Edwin H. Sutherland’s differential association theory is believed that an individual’s criminal behaviors were learned from their social and differential group organizations. Sutherland adopted the view that prevailing conception of crime as having multiple causes, including mental deficiency, broken homes, minority status, age, class, inadequate socialization, alcoholic parents and the like (Matsueda, 2000, p. 125). Sutherland stated that the differential theory has a set of nine propositions. These propositions introduce three concepts; the normative conflict, differential association, and differential group organization. These concept explain crime at levels of the society, the individual, and the group.
Victimization is a consistent theme that is first demonstrated through the character Tom Robinson. Tom Robinson faced a great amount of abuse by the citizens of Maycomb. During his rape trial, Tom Robinson was discriminated against while he took the stand. “ ‘Strong enough to choke the breath out of a woman and sling her to the floor?’ ” (Lee, 196). Mr. Gilmer, the prosecutor, used Tom’s race and physical strength to imply that Tom was just another stereotypical black man who targeted a fair skinned female.
But why do we commit crime and why are the crime rates in certain places like Compton, East St. Louis or Detroit so high? The answer is the “Social Structure Theory”, which states that poverty, unemployment and bad social conditions cause criminal activities. The Social Structure Theory contains three schools of thought: social disorganization, strain, and cultural deviance theories.The school of social disorganization states that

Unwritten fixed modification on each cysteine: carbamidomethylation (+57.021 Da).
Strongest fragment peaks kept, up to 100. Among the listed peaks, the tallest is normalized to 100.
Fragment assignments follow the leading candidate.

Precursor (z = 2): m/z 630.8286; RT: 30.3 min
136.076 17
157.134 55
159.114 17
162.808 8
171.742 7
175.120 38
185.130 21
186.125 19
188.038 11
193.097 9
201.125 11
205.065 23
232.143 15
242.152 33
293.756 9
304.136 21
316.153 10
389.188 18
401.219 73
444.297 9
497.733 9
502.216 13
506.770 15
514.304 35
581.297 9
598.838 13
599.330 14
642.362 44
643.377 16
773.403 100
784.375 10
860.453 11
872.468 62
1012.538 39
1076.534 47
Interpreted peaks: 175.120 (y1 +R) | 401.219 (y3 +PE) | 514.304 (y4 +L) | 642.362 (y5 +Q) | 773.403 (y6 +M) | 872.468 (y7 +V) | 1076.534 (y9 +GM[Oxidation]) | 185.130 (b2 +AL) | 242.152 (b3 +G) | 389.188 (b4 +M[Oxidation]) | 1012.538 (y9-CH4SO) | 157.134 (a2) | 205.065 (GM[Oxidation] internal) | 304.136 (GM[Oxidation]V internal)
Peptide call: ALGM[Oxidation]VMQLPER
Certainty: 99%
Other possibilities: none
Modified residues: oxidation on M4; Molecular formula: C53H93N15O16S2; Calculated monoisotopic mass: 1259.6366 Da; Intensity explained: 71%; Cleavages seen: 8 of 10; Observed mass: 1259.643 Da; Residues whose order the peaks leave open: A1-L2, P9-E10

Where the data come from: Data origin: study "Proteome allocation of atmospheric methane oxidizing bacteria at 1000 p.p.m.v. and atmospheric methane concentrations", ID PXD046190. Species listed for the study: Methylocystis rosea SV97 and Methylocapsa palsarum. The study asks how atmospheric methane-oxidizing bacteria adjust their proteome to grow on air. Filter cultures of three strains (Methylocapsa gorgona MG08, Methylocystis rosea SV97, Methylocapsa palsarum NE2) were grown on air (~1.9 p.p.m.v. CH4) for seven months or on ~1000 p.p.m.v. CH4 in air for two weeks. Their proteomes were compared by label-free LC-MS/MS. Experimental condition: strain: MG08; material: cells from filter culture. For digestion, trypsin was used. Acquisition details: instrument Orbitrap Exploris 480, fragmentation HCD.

Advantages and Disadvantages of using Quantitative and Qualitative methods to study Class and Crime Sociological research is incredibly useful in identifying patterns and relationships between social institutions and forces that exist around us today. Class and Crime are at the forefront of these social institutions. Therefore, questions such as ‘Why are their inequalities in class?’ or ‘Are some people predisposed to commit crime?’ arise and it lays upon sociological research to answer these questions. However the type of research we conduct can be compromised and split into two categories; Quantitative (based on positivist data) and Qualitative (Interpreitivst). There are chosen according to the type of research and data the social researcher hopes to find.
Assess the usefulness of official statistics to our understanding of social problems. Illustrate your response with sociological arguments and evidence. To assess the usefulness of official statistics to our understanding of social problems, I will first look at what official statistics are, I will then look at crime and suicide as two examples of social problems. I will look at how both Positivists and Interpretativists use these statistics and how useful each of these sociological approaches find them. Official statistics is the name given to the numbers of crimes reported to or unveiled by the police themselves, which lead to a conviction, caution or are dealt with in some formal way by the law.